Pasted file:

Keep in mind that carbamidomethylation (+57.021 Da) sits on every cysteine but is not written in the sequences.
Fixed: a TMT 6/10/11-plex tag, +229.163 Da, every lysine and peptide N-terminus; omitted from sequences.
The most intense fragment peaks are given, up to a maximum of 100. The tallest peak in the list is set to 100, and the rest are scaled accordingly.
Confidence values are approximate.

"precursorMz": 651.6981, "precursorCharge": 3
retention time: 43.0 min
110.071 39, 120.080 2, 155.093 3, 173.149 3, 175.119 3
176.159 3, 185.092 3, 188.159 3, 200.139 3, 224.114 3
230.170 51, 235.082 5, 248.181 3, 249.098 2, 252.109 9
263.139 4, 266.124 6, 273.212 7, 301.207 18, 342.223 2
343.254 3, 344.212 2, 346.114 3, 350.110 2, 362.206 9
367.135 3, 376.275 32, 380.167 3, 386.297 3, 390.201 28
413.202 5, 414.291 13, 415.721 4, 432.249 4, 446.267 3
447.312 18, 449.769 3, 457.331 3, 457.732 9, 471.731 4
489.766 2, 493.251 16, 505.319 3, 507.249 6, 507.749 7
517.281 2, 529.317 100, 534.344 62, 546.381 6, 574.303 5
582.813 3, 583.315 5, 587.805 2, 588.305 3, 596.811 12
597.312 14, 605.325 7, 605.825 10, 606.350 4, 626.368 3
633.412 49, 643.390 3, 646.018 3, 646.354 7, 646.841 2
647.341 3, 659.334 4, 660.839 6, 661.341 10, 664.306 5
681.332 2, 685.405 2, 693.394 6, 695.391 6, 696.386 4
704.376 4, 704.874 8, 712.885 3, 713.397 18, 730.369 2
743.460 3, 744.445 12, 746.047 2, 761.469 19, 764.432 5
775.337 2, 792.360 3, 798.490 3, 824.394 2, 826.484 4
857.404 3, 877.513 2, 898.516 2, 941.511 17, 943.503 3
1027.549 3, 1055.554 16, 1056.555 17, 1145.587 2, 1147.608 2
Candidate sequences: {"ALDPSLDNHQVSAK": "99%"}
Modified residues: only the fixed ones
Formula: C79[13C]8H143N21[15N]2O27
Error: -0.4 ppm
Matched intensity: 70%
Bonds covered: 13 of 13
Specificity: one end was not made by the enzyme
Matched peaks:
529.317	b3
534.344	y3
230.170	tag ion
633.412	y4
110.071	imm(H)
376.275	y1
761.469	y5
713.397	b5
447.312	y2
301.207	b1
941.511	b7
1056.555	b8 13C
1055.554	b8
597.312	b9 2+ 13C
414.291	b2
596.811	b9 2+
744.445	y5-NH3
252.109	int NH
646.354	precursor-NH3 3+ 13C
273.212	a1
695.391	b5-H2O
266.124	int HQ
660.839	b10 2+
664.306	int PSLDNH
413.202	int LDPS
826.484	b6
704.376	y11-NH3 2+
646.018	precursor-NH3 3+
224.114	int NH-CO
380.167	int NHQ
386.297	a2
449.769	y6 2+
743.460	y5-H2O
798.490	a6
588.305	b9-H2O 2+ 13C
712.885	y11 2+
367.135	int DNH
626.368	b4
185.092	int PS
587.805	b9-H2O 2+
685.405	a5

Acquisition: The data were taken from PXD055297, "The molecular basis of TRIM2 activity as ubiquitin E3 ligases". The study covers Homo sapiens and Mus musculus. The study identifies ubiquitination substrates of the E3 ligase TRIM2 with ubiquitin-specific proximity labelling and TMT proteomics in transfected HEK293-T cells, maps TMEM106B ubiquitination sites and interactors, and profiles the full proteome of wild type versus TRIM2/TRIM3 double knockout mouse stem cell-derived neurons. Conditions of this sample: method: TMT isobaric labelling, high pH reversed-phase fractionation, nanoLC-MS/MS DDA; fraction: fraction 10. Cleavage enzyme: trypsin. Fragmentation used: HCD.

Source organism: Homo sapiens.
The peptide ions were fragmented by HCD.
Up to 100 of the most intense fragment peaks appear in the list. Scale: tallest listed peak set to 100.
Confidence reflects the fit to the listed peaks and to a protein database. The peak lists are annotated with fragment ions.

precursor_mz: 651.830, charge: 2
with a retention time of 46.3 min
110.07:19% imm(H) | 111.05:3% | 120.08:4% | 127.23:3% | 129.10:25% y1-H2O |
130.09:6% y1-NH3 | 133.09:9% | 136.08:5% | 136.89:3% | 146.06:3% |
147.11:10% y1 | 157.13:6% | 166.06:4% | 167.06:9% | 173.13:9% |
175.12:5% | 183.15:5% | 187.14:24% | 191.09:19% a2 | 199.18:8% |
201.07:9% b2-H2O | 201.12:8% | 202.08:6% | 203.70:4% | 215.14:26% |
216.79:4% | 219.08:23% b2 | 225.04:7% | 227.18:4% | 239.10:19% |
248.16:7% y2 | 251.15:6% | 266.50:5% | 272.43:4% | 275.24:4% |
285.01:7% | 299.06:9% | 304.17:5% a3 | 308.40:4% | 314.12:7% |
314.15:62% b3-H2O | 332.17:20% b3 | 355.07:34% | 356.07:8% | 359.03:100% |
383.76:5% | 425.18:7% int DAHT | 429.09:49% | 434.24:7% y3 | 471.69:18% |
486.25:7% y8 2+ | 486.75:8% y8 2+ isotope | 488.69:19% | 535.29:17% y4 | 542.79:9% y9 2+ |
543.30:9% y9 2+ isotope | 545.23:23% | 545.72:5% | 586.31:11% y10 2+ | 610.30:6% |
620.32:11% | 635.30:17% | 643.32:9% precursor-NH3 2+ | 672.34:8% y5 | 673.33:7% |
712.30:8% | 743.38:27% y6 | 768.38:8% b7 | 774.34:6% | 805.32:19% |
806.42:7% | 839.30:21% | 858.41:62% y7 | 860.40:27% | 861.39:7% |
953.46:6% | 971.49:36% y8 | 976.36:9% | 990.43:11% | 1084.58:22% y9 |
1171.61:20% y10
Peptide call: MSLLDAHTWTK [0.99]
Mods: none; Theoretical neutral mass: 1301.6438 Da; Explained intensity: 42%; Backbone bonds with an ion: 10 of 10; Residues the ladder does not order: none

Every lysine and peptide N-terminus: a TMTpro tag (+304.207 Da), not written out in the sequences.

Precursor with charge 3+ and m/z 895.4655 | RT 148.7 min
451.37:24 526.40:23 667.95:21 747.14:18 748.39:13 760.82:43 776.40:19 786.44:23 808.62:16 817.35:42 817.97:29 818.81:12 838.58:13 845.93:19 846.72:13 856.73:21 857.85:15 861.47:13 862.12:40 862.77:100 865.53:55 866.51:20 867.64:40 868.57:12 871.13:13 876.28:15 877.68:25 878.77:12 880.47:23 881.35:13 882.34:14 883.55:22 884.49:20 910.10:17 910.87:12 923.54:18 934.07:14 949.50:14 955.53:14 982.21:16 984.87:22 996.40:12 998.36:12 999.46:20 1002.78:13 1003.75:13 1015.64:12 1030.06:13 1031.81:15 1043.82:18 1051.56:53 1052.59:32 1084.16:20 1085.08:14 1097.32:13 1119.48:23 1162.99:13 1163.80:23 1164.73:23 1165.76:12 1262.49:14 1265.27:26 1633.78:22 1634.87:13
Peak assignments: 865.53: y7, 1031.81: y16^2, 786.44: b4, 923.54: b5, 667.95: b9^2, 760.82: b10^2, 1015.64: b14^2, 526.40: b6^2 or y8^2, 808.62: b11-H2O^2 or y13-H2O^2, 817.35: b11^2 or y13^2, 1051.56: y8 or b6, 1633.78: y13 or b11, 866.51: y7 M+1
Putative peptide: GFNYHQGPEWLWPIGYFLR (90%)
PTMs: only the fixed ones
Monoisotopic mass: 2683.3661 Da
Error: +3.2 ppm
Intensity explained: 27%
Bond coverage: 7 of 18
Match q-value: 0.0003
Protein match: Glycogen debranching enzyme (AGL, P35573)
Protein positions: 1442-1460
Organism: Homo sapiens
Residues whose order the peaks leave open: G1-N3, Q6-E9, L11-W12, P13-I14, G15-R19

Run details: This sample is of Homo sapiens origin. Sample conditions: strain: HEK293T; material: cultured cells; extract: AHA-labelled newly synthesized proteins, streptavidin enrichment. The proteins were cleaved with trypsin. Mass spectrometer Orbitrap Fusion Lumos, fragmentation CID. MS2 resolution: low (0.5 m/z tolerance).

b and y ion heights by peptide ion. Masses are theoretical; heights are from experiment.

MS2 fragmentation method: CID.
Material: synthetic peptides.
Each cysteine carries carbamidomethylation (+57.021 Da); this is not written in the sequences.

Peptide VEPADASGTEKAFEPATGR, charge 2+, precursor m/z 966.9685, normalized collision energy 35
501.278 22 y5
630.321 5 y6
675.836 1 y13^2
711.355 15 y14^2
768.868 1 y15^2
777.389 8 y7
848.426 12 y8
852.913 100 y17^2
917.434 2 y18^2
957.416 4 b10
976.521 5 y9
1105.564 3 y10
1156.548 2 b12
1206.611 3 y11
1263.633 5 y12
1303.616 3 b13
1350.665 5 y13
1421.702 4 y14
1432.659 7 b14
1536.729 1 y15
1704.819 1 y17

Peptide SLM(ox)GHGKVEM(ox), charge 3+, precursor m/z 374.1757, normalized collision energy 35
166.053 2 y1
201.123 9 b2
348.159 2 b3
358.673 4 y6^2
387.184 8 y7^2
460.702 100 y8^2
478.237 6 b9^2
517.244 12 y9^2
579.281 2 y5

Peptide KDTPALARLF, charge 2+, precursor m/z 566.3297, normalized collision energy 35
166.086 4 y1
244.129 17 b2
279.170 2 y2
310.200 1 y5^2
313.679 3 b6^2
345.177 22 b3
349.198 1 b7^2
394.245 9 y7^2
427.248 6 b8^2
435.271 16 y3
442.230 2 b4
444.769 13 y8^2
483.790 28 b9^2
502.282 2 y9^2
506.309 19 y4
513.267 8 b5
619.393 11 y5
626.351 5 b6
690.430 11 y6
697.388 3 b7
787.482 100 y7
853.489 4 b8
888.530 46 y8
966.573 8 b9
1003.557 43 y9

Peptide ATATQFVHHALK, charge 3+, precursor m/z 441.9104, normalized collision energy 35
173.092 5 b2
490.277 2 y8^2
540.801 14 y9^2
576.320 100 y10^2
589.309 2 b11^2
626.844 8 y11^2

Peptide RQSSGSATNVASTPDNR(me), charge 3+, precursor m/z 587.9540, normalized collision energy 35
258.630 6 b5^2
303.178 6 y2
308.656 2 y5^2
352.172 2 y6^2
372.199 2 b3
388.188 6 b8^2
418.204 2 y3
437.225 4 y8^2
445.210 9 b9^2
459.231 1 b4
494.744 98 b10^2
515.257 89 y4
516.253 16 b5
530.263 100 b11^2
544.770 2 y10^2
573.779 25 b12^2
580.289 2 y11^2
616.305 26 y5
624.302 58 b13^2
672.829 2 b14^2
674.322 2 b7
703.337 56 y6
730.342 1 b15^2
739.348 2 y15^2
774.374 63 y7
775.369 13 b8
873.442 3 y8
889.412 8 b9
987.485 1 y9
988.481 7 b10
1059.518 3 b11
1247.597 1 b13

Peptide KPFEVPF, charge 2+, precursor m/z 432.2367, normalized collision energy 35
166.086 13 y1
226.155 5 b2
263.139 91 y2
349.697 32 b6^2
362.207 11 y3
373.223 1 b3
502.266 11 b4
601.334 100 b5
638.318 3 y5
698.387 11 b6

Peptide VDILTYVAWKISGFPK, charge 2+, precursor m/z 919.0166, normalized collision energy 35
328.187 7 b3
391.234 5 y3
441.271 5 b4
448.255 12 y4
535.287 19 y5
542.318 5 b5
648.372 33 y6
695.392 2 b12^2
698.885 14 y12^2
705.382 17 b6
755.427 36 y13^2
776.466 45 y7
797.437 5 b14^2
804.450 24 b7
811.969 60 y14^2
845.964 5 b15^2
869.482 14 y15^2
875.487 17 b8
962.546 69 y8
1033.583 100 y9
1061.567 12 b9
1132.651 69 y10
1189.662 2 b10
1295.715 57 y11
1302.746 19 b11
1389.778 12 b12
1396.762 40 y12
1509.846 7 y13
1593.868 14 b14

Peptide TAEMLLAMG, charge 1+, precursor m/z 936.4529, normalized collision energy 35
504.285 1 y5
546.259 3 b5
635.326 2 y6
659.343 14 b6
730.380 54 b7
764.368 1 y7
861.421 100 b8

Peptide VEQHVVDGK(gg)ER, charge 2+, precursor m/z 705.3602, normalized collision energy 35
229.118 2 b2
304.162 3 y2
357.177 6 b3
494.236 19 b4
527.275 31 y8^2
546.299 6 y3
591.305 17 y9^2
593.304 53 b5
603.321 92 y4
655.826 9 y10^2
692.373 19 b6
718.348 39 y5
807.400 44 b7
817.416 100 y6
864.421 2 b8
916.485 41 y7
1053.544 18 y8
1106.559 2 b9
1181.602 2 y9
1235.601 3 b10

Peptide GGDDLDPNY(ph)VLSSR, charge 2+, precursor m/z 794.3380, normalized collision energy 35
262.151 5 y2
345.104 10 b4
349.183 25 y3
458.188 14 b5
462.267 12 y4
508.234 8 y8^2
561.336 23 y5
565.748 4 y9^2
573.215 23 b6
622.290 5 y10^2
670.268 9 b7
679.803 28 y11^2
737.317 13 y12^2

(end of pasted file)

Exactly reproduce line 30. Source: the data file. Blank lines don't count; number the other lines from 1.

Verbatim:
Error: -0.4 ppm